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Bid to Carve Tribal Park out of Redwood National Park

Yurok Tribe Push Legislation to Take Over Scenic Park, Forest & Sanctuary Lands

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By: Public Employees for Environmental Responsibility (PEER)

Washington, DC November 22, 2010 — An Indian tribe is seeking federal backing for legislation transferring portions of Redwood National Park, Six Rivers National Forest and marine sanctuary waters off northern California to be run as a tribal park, according to documents posted today by Public Employees for Environmental Responsibility (PEER). Targeted lands are among the most beautiful spots along the rugged coast where the Klamath River meets the Pacific Ocean.

Draft legislation sent to the National Park Service by the lobbyist for the Yurok Tribe would award the tribe title to and/or management authority over thousands of acres of federal lands, including –

* 1,200 acres of Redwood National Park;

* 1,400 acres of the Six Rivers National Forest, now set aside as an old growth preserve; and

* Redding Rock, a sea stack five miles offshore, together with joint management of surrounding federal marine sanctuary waters.

The bill would also appropriate $50 million in federal funds to purchase nearby private lands for the Yurok. The Tribe's lobbyist and "point person" for the deal, T. Destry Jarvis, a Clinton-era Interior Department (DOI) appointee and older brother of current National Park Service (NPS) Director Jonathan Jarvis, acknowledged that the draft bill goes beyond previous land transfers of park lands to Tribes and will require "signoff from higher levels of NPS and DOI," according to a May 21, 2010 e-mail to Redwood Superintendent Steve Cheney obtained by PEER under the Freedom of Information Act.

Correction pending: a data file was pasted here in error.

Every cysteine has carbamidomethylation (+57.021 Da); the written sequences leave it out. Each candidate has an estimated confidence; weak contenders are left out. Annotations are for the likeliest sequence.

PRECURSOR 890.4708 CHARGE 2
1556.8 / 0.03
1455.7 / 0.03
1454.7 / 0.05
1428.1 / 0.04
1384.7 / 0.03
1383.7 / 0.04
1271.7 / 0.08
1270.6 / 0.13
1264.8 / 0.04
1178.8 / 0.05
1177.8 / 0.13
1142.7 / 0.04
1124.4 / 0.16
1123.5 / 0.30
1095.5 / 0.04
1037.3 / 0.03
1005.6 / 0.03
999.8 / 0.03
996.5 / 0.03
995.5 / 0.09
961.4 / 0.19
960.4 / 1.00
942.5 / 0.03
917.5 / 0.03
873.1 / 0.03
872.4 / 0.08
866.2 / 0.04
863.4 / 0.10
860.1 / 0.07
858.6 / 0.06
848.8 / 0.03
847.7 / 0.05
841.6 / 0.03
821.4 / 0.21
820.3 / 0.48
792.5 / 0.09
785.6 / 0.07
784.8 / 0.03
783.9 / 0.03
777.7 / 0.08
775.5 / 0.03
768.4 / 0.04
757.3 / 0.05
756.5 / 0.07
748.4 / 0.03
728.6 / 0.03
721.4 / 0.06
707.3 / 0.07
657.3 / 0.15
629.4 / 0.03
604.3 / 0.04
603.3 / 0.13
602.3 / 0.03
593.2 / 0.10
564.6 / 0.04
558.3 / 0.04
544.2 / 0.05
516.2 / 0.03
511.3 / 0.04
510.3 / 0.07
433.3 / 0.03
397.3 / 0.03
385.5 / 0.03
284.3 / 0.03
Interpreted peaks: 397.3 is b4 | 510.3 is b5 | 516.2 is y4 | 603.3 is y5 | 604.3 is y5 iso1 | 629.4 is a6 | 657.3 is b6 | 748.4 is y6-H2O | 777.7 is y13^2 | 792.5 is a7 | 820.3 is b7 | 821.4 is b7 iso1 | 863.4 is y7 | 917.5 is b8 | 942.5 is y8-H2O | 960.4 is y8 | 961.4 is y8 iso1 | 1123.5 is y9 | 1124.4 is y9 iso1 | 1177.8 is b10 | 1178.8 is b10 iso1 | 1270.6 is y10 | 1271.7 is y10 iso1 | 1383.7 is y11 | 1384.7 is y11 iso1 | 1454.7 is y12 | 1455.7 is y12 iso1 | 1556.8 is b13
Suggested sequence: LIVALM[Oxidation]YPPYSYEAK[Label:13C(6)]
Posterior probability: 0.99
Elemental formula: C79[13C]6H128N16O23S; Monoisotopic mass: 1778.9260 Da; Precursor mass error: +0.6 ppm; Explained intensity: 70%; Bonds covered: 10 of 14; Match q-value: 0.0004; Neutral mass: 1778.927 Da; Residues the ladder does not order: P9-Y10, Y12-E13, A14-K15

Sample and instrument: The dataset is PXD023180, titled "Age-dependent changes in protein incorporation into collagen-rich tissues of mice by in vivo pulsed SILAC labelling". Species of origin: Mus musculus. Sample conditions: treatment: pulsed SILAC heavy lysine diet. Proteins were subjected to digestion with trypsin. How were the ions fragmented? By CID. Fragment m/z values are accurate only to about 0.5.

"This would be an unprecedented and unjustified giveaway of treasured public resources," stated PEER Executive Director Jeff Ruch, noting that the effort was taking place behind-the-scenes. "These lands are held in common for all citizens of the U.S., including the Yuroks, and that is the way they should stay."

Congress has created few national parks with as much struggle as was required to protect the remaining stands of Redwoods. Established in 1968, expanded in 1978, the Park Service acquired largely privately-owned lands to forge a magnificent park on the north coast of California. The lands lay one mile on either side of the Klamath River and were once part of the Yurok ancestral homeland, and remain important to it; however, the same can be said for most national park lands which have similar histories.

The draft legislation stipulates that ceded lands "will be administered by the Tribe in a manner fully compatible with the policies and programs of the respective federal agencies" – in this instance, the four agencies would be the NPS, Forest Service, Bureau of Land Management and the National Oceanic & Atmospheric Administration (which operates federal marine sanctuaries). Nonetheless, the Yurok record in this area has been marked by controversy over lamprey fishing, killing salmon-eating sea lions (in violation of the Marine Mammal Protection Act) as well as plans to build an eco-lodge in the park.

"The danger in these arrangements is that politics tends to take precedence over resource protection," added Ruch, pointing to the painful history of problems with tribal management at the National Bison Range, a century-old federal wildlife refuge in Montana. "The reason for a Yurok transfer is not to benefit the lands or the wildlife but to settle a political score."

This gambit is one of a growing number of tribal overtures entangling nation parks. In August, PEER filed a complaint about park managers acceding to Indian requests to remove plants and cultural artifacts in violation of NPS regulations with the approval of NPS Director Jon Jarvis and strong support of the National Association of Tribal Historic Preservation Officers, which is also represented by Destry Jarvis.

 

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